Biomedical Science &, Research

Table 1: Abnormal Lab Results from 7/5/2023.

Note*: WBC: white blood cell count; %NEUT: percentage of neutrophils; %LYMPH: percentage of lymphocytes; %MONO: percentage of monocytes; #NEUT: number of neutrophils; #LYMPH: number of lymphocytes.

Biomedical Science &, Research

Table 2: Lab Results from 7/11/2023.

Note*: WBC: white blood cell count; %NEUT: percentage of neutrophils; %LYMPH: percentage of lymphocytes; %MONO: percentage of monocytes; #NEUT: number of neutrophils; #LYMPH: number of lymphocytes.

Six days later, the patient returned to the emergency department due to severe abdominal pain and nausea, multiple episodes of vomiting, abdominal cramping, and mild diarrhea after eating pizza 20 minutes prior. Ondansetron taken at home did not help resolve her symptoms. Upon examination, bowel sounds were hypoactive, white blood cell count was slightly elevated, and she was hypokalemic (Table 2). The hypokalemia was treated with one dose of potassium orally (Table 2).

Of interest, a urine drug screen came back positive for THC and amphetamines. Treatment with intravenous Ondansetron offered no relief for her symptoms, but subsequent intravenous doses of 10 mg of Metoclopramide and 25 mg of Diphenhydramine offered complete relief and ultimate discharge with no further nausea or vomiting. At discharge, the patient was advised to stay on a clear liquid diet for the next few days and was prescribed Metoclopramide and Diphenhydramine. Additionally, the patient was informed that chronic THC use can cause the severe and long-term symptoms that she was experiencing. She was advised to seek help, stop using drugs, and potentially enter a drug rehabilitation program. The patient was reportedly receptive to this information and was subsequently discharged.


Delta-9-Tetrahydrocannabinol (THC) is one of the primary psychoactive elements of marijuana [8]. THC has an interactive effect on the body’s Endocannabinoid System (ENS), which is specifically mediated by cannabinoid receptors 1 and 2 (CB1 and CB2) located in the central and peripheral nervous systems, as well as in immune cells [9]. This prevalence of cannabinoid receptors in immune cells may explain the increased WBC count and neutrophil count in our patient. The common utilization of THC in treating nausea and vomiting comes from its ability to bind CB1 receptors in the central nervous system (specifically the cerebellum, hypothalamus, and vomiting centre of the medulla) and the peripheral nervous system (specifically the enteric plexus and presynaptic parasympathetic nervous system) [8]. Stimulation of CB1 receptors can inhibit vomiting, but larger doses of THC can lead to blockade and downregulation of CB1 receptors, thus inducing vomiting [8]. In addition, due to the lipophilic nature of cannabinoids, chronic THC use can cause accumulation of THC in cerebral fat, causing severe nausea and vomiting [8].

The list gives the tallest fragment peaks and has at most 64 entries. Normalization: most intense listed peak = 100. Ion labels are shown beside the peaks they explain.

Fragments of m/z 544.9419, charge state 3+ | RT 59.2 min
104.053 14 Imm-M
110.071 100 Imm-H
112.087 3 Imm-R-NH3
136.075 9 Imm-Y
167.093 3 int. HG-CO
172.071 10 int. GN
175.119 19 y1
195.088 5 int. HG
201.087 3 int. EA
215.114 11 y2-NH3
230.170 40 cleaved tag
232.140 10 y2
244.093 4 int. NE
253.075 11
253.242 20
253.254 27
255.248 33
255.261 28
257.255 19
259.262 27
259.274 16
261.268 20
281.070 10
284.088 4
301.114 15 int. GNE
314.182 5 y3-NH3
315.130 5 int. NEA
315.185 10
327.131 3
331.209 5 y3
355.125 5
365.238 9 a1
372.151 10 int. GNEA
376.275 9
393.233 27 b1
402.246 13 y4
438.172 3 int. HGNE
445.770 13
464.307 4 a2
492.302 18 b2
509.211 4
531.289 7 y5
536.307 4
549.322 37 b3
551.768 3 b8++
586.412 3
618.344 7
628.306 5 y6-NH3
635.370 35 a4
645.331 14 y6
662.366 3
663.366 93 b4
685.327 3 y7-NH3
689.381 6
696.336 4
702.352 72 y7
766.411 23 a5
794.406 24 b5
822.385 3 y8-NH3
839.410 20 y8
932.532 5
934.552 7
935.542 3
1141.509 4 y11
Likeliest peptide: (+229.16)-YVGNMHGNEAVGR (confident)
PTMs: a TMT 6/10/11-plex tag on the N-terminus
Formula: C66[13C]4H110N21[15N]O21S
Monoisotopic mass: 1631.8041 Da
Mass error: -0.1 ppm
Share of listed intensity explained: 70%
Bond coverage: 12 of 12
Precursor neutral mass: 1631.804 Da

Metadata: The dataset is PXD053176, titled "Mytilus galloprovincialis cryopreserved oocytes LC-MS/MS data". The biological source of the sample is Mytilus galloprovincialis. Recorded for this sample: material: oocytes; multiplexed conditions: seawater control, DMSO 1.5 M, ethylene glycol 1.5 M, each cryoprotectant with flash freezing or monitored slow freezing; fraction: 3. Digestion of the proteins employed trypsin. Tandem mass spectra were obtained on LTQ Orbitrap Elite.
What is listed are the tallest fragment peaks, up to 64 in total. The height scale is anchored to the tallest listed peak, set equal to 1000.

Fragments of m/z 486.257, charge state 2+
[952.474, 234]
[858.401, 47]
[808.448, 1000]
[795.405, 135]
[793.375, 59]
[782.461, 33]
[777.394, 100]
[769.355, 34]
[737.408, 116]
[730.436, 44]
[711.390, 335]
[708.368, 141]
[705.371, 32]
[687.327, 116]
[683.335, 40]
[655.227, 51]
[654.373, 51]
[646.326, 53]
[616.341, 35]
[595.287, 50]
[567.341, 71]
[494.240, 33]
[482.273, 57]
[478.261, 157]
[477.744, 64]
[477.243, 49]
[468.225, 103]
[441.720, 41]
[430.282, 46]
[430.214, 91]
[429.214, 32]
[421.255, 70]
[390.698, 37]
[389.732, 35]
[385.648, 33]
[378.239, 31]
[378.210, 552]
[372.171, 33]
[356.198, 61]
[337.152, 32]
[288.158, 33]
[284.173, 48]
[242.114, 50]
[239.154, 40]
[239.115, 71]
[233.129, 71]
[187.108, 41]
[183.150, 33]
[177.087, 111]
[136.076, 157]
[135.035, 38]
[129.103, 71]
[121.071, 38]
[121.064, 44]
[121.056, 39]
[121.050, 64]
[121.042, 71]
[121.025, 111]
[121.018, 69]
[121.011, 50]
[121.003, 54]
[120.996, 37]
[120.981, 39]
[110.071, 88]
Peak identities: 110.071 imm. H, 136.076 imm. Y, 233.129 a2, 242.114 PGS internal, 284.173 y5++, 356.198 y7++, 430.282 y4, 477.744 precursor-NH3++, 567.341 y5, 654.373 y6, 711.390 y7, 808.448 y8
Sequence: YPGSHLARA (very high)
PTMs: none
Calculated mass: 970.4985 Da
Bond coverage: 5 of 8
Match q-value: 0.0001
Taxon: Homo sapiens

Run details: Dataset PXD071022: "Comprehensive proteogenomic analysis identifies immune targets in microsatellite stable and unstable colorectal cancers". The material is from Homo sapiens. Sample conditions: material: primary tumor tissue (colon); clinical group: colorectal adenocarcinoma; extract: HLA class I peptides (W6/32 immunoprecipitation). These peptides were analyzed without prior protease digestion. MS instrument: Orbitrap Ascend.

Another notable mechanism of the CB1 receptor is its involvement in thermoregulatory processes in the hypothalamus [10]. This regulation is dose-dependent: high concentrations of cannabinoids act on CB1 receptors to cause hypothermia due to decreased heat production [10]. Similar to the CB1 receptor, the Transient Receptor Potential Vanilloid 1 (TRPV1) receptor of the ENS has also been observed to produce thermoregulatory effects in the hypothalamus with overstimulation [2]. The TRPV1 receptor is activated by endocannabinoids, as well as nociceptive heat stimulation [11]. Both the CB1 and TRPV1 receptors significantly impact the hypothermic and hyperemesis symptoms associated with CHS, thus providing potential therapeutic targets for this condition.

However, as seen in the literature, patients have had success with many different symptom resolutions including Ketorolac, Pantoprazole, IV fluids, Hydromorphone, Rocephin, and hot showers [12]. Although there is no clearly established treatment method for CHS that results in the most successful outcome, it is evident that the most effective method of symptom resolution is removing the source of the problem through cessation of THC use.

Cannabinoids are also known to interact with many different cytochrome P450 enzymes (CYPs) crucial to metabolism, including CYP2C9, CYP2E1, and CY3A4 [13]. Many common anti-emetic drugs are metabolized by these CYPs. Ondansetron is known to be metabolized by CYP1A2, CYP2D6, and CYP3A4, with CYP3A4 playing the leading role in turnover for this drug [14]. Omeprazole is also known to be metabolized by and inhibit CYP 3A4 [15]. However, the metabolism of dicyclomine is unclear, as it is known to be metabolized by the liver but has not been connected to any CYPs [16].